Negative bare mass of the electron
The mass contributed to the total mass of the electron by the cloud of virtual photons, by Einstein's second law, is positive, so the bare mass of the electron is necessarily less than its observed mass. Since the virtual photons have energies greater than twice the electron mass, so they can make the electronpositron pairs needed for charge renormalization, then the bare mass of the source electron must be negative.^{[24]}^{[25]}^{[26]}
See also
 Alcubierre drive
 Antimatter
 Dark energy
 Dark matter
 Exotic matter
 Mirror matter
 Warpfield experiments
 Woodward effect
References
 ^ Visser, M. (1995). Lorentzian Wormholes: from Einstein to Hawking. Woodbury NY: AIP Press.
 ^ Luttinger, J. M. (1951). "On "Negative" mass in the theory of gravitation" (PDF). Awards for Essays on Gravitation (Gravity Research Foundation).
 ^ ^{a} ^{b} ^{c} ^{d} Bondi, H. (July 1957). "Negative Mass in General Relativity". Rev. Mod. Phys. 29 (3): 423–428.
 ^ Price, R. M. (1993). "Negative mass can be positively amusing" (PDF). Am. J. Phys. 61: 216.
 ^ Shoen, R.; Yao, S.T. (1979). "On the proof of the positive mass conjecture in general relativity" (PDF). Commun. Math. Phys. 65: 45–76.
 ^ Witten, Edward (1981). "A new proof of the positive energy theorem". Comm. Math. Phys. 80: 381–402.
 ^ Belletête, Jonathan; Paranjape, Manu (2013). "On Negative Mass". Int.J.Mod.Phys. D22: 1341017.
 ^ Mbarek, Saoussen; Paranjape, Manu (2014). "Negative Mass Bubbles in De Sitter Spacetime". Phys. Rev. D (R) D90: 101502.
 ^ ^{a} ^{b} ^{c} Bonnor, W. B. (1989). "Negative mass in general relativity". General Relativity and Gravitation 21 (11): 1143.
 ^ Forward, R. L. (1990). "Negative matter propulsion". Journal of Propulsion and Power 6: 28.
 ^ Landis, G. (1991). "Comments on Negative Mass Propulsion". J. Propulsion and Power 7 (2): 304.
 ^ Souriau, J. M. (1970). Structure des Systèmes Dynamiques (in French). Paris: Dunod. p. 199.
 ^ Souriau, J. M. (1997). "A mechanistic description of elementary particles: Inversions of space and time". Structure of Dynamical Systems. Boston: Birkhäuser.
 ^ A.D. Sakharov: "Cosmological model of the Universe with a time vector inversion". ZhETF 79: 689–693 (1980); translation in JETP Lett. 52: 349–351 (1980)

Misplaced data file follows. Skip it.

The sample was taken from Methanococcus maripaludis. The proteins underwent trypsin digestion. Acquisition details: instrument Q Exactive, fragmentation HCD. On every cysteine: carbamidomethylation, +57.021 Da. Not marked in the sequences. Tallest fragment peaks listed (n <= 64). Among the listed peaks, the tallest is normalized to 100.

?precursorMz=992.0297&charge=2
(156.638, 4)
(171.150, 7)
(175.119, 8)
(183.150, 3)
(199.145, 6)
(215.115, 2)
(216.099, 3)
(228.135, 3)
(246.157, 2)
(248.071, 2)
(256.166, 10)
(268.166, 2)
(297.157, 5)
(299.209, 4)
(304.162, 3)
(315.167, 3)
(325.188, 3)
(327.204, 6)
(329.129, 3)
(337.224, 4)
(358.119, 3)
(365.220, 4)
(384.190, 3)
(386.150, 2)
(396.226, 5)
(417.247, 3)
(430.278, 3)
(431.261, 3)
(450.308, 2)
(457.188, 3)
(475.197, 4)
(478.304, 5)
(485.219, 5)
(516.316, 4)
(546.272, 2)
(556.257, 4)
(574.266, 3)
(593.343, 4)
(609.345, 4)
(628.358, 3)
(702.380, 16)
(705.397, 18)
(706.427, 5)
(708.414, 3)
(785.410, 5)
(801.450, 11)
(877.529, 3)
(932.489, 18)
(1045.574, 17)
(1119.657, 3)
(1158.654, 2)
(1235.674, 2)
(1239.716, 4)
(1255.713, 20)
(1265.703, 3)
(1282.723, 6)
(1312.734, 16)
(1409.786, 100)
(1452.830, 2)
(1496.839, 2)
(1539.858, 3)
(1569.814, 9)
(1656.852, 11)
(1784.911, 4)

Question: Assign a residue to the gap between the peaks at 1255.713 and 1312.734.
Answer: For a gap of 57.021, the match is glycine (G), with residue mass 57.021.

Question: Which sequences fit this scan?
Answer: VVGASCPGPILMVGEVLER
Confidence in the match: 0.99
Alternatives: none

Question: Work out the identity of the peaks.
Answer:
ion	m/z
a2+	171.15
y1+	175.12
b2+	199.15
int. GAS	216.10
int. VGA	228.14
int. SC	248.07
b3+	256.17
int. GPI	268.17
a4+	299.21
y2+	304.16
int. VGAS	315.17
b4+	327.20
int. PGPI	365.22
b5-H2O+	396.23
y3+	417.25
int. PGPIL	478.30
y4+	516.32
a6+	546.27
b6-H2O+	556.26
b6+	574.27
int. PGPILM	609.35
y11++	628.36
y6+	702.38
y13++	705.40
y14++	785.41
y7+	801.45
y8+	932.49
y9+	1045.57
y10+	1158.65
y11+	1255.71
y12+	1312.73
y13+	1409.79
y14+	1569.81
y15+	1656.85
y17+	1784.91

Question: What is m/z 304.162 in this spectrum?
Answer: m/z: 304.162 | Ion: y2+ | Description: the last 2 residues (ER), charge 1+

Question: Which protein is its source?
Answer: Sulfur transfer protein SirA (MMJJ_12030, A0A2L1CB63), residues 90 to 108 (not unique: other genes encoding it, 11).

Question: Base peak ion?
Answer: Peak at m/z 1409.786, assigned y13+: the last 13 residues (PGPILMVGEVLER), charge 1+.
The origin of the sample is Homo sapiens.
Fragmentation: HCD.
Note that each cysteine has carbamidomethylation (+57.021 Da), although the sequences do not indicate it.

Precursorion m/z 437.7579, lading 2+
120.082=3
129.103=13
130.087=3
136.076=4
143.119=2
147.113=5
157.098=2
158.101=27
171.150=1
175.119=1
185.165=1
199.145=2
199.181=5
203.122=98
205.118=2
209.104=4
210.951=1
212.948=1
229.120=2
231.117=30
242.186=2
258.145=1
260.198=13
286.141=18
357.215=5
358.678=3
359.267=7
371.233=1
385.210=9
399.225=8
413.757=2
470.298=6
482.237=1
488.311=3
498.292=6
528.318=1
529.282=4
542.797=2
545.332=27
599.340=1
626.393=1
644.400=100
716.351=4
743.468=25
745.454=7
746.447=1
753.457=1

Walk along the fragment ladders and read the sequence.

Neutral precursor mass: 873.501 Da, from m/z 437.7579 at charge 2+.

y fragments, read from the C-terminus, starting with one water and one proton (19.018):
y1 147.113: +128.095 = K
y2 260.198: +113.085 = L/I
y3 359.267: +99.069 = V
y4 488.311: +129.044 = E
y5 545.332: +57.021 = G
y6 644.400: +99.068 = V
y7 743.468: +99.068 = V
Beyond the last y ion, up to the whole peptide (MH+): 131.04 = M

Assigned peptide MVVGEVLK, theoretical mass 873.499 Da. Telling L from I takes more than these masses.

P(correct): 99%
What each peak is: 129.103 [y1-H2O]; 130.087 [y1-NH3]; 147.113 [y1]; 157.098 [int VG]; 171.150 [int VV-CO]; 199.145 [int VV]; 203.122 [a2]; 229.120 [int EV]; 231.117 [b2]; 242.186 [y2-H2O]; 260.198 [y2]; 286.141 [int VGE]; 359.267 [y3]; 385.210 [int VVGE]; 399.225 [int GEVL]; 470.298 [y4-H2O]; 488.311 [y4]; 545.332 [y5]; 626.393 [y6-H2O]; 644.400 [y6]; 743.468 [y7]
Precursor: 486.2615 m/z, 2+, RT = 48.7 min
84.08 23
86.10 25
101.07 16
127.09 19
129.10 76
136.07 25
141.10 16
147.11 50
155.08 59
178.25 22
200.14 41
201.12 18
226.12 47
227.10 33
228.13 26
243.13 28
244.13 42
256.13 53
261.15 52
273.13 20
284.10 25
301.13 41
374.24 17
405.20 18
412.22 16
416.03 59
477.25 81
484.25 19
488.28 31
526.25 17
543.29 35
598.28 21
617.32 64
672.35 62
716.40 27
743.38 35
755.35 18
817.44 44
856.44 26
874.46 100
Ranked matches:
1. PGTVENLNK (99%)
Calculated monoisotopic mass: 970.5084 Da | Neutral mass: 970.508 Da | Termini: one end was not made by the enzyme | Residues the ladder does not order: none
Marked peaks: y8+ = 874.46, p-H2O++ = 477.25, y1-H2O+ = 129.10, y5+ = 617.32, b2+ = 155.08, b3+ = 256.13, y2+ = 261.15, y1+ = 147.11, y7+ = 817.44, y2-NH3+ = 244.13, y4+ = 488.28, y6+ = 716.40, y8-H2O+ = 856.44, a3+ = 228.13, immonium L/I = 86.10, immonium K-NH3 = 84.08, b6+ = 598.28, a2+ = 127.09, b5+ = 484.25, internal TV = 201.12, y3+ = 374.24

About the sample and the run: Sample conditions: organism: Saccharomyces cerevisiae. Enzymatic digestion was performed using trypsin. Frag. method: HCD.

^ Petit, J. P. (1995). "Twin universes cosmology" (PDF). Astrophysics and Space Science 226 (2): 273.
 ^ Barbour, J.; Koslowski, T.; Mercati, F. (2014). "Identification of a Gravitational Arrow of Time". Physical Review Letters 113 (18).
 ^ ^{a} ^{b} Petit, J. P.; d’Agostini, G. (2014). "Negative mass hypothesis in cosmology and the nature of dark energy" (PDF). Astrophysics and Space Science 354 (2).
 ^ ^{a} ^{b} Petit, J. P.; d'Agostini, G. (2014). "Cosmological bimetric model with interacting positive and negative masses and two different speeds of light, in agreement with the observed acceleration of the Universe" (PDF). Modern Physics Letters A 29 (34): 1450182.
 ^ Amole, C.; Charman, M. D.; Amole, M.; Ashkezari, W.; BaqueroRuiz, E.; Bertsche, A.; Butler, C. L.; Capra, M.; Cesar, S.; Charlton, J.; Eriksson, T.; Fajans, M. C.; Friesen, D. R.; Fujiwara, A.; Gill, J. S.; Gutierrez, W. N.; Hangst, M. E.; Hardy, C. A.; Hayden, S.; Isaac, L.; Jonsell, A.; Kurchaninov, N.; Little, J. T. K.; Madsen, S.; McKenna, S. C.; Menary, P.; Napoli, A.; Nolan, P.; Olin, C. Ø.; Pusa, F. (2013). "Description and first application of a new technique to measure the gravitational mass of antihydrogen". Nature Communications 4: 1785–.
 ^ Dirac, P. A. M. (1928). "The Quantum Theory of the Electron" (PDF). Proceedings of the Royal Society A: Mathematical, Physical and Engineering Sciences 117 (778): 610.
 ^ Morris, Michael; Thorne, Kip; Yurtsever, Ulvi (September 1988). "Wormholes, Time Machines, and the Weak Energy Condition". Physical Review 61 (13): 1446–1449.
 ^ Cramer, John; Forward, Robert; Morris, Michael; Visser, Matt; Benford, Gregory; Landis, Geoffrey (1995). "Natural Wormholes as Gravitational Lenses". Phys. Rev. D 51 (6): 3117–3120.
 ^ Hawking, Stephen (2002). The Future of Spacetime. W. W. Norton. p. 96.
 ^ Woodward, J. F. (1993). "Maximal acceleration, Mach's principle, and the mass of the electron". Foundations of Physics Letters 6 (3): 233.
 ^ Woodward, J. F. (1994). "ADM electrons and the equivalence principle". Foundations of Physics Letters 7: 59.
 ^ Woodward, J. F. (2013). "Making Starships and Stargates".